By the time I began attending cacao ceremonies in Bali last spring, I’d already sat in ceremonies with ayahuasca and iboga — much more powerful substances. So, I was skeptical that something as mild as chocolate could affect my mental or emotional state. And it definitely didn’t in the way that a psychedelic would. But I was surprised to find that, after drinking a couple cups of pure cacao, I did go on a journey of sorts.
As the group erupted into ecstatic dance, I indeed felt ecstatic. I began planning for my future with an unusually optimistic perspective and contemplating obscure spiritual topics I’d never thought about before. Then, as we lay down for a sound bath, a wave of relief washed over me, and the muscles around my heart unclenched as if something toxic were leaving my body.
I did several more cacao ceremonies after that and began to experience the “heart openings” I’d heard others describe having during these rituals. I’d connect to this love I didn’t know I felt for my community and the people in my life, and words I wanted to say to those I loved would flood into my mind.
Tara L. Skubella, who leads cacao ceremonies in Colorado using Cacao Love cacao from Peru, has had similar experiences. “Cacao opens my heart and emotions with ease,” she says. “I consider cacao a personal medicine for connecting with self, deepening ritual, opening the heart, and supporting perimenopausal symptoms. Using cacao before free movement dance is one of my favorite uses of cacao. I receive a very body- and heart-opening experience, which softens my movement into a more fluid, heart-centered state of expression.”
Cacao As Medicine
Cacao was first discovered by the Olmec people in early Mesoamerica and was used widely in rituals by the Aztecs and Mayans. It’s considered a “heart medicine,” which means it opens the heart, according to Marita, One Who Catches Lightning, a descendent of the Olmec and Zapotec people who raises ceremonial cacao and leads ceremonies. “It reveals to you what is there, what is blocking it. It connects you to the unconditional love of Mother Earth. It allows you to be supported in your feelings.”
While cacao has a mild effect on the mind, it’s “not about blasting off the planet,” Marita explains. Or, to put it scientifically, it’s “neuroactive but not strongly psychoactive,” says James Giordano, professor of neurology and biochemistry at Georgetown University Medical Center. Theobromine, one of the compounds in cacao, has an energizing effect without creating jitteriness like coffee might, while another compound, phenylethylamine, releases dopamine, which makes you feel good. The sensation of the fatty cacao butter in your mouth can also release dopamine, which adds to the satisfying feeling, he says.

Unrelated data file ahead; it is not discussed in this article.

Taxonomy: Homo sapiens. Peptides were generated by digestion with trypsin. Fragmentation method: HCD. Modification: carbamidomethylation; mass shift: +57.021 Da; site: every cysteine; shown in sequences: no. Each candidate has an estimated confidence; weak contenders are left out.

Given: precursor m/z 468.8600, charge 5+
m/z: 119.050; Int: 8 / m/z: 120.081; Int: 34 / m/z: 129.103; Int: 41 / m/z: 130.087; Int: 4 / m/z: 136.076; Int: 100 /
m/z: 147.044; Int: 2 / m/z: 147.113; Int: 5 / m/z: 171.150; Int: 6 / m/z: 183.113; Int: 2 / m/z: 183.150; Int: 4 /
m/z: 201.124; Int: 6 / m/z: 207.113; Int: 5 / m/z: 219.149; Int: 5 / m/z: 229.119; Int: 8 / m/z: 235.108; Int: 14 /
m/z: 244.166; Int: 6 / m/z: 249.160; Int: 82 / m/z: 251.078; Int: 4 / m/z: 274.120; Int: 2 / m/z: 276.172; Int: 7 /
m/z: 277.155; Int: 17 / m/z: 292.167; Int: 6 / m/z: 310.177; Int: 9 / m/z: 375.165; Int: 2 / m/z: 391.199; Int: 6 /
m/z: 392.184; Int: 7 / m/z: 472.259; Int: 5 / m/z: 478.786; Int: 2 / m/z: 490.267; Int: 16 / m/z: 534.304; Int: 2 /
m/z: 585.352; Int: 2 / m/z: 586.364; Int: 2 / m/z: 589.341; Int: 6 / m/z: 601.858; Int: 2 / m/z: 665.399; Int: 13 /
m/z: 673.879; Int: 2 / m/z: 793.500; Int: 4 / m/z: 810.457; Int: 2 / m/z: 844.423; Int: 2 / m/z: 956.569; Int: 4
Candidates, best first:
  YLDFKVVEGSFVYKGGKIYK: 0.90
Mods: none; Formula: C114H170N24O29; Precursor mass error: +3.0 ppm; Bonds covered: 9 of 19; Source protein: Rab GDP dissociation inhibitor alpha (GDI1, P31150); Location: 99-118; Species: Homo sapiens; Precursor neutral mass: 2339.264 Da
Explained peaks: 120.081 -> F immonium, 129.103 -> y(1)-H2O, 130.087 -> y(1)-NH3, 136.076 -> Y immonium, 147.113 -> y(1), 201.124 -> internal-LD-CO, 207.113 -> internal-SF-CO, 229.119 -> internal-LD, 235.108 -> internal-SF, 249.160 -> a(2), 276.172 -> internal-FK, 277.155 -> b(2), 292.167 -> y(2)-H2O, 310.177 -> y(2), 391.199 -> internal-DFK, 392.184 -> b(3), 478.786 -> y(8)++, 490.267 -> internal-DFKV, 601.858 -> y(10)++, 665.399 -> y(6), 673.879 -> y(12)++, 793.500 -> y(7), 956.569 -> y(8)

On top of that, cacao contains a chemical called anandamide that works on the cannabinoid receptors to create a feeling of euphoria — the name of the molecule comes from the Sanskrit word for “bliss.” It also has magnesium, which is important for the production of serotonin, a neurotransmitter that can induce feelings of calmness and satisfaction, says Giordano.
Opening Your Heart
Cacao is quite literally “heart opening,” as it’s a vasodilator — a substance that opens your blood vessels and stimulates blood flow, Giordano adds. Even just two squares of dark chocolate will increase blood flow in the brain for about three hours, he says. This may be why some studies have found that chocolate improves cognitive functioning.
There may be another reason cacao is known to open the heart. “The reason they give chocolate on Valentine’s Day is because two of the chemicals in cacao — phenylethylamine and anandamide — make you feel somewhat blissful and satisfied,” says Giordano. “So, it tends to reproduce the feeling one (hopefully) gets when one is intimate. It’s also why a good restaurant will give you dark chocolate after a meal. It’s a recency effect because the last thing you experience from the meal is, ‘I feel good now.’”
The greater the percentage of cacao in the chocolate, the stronger the effect, says Giordano, which is why the pure cacao used in ceremonies is so effective.
In other words, science is just beginning to prove what ancient Mesoamerican cultures have known all along: cacao has the potential to boost your mood, help you think more clearly, and, indeed, open you up to love.
Because cacao and the cultures it comes from have given us so much, it’s important to make sure the cacao you’re getting is ethically sourced. “Cacao is ‘medicina’ and should be used with the greatest respect. There are many not doing so and colonizing cacao,” says Marita, who suggests pouring some down into the ground as a gesture of reverence. “Always, when you have a batch or just a cup, return some to Mother Earth.”